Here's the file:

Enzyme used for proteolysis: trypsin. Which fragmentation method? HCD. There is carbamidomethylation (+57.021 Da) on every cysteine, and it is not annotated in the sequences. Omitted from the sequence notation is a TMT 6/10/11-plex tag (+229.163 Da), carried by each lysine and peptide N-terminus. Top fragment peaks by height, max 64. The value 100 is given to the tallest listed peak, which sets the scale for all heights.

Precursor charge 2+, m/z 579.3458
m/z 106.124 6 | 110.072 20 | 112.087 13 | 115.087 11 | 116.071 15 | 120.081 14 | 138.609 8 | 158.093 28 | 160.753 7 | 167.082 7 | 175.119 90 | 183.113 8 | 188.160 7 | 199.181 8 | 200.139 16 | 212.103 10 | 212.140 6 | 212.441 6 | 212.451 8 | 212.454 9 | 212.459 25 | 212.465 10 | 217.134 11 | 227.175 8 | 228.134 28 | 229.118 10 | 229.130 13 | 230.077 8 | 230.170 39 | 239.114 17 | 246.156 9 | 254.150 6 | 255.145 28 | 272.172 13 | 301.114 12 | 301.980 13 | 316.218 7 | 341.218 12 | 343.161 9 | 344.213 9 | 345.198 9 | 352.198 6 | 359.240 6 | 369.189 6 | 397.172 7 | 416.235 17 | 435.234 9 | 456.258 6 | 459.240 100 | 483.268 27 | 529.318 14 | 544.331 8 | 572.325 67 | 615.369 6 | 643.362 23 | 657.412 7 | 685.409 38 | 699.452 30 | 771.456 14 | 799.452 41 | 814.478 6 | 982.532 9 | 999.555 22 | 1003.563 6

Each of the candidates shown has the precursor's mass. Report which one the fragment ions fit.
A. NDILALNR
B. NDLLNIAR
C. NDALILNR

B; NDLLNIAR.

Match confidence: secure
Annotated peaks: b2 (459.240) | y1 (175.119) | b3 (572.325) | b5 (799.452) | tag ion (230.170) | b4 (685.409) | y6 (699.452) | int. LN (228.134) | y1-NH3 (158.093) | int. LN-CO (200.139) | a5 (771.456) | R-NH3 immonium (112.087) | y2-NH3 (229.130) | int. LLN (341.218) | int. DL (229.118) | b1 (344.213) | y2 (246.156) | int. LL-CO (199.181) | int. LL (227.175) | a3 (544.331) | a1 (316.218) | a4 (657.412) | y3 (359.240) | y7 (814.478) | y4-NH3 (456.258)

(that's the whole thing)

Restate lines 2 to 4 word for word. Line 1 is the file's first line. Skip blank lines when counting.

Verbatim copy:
Precursor charge 2+, m/z 579.3458
m/z 106.124 6 | 110.072 20 | 112.087 13 | 115.087 11 | 116.071 15 | 120.081 14 | 138.609 8 | 158.093 28 | 160.753 7 | 167.082 7 | 175.119 90 | 183.113 8 | 188.160 7 | 199.181 8 | 200.139 16 | 212.103 10 | 212.140 6 | 212.441 6 | 212.451 8 | 212.454 9 | 212.459 25 | 212.465 10 | 217.134 11 | 227.175 8 | 228.134 28 | 229.118 10 | 229.130 13 | 230.077 8 | 230.170 39 | 239.114 17 | 246.156 9 | 254.150 6 | 255.145 28 | 272.172 13 | 301.114 12 | 301.980 13 | 316.218 7 | 341.218 12 | 343.161 9 | 344.213 9 | 345.198 9 | 352.198 6 | 359.240 6 | 369.189 6 | 397.172 7 | 416.235 17 | 435.234 9 | 456.258 6 | 459.240 100 | 483.268 27 | 529.318 14 | 544.331 8 | 572.325 67 | 615.369 6 | 643.362 23 | 657.412 7 | 685.409 38 | 699.452 30 | 771.456 14 | 799.452 41 | 814.478 6 | 982.532 9 | 999.555 22 | 1003.563 6

Each of the candidates shown has the precursor's mass. Report which one the fragment ions fit.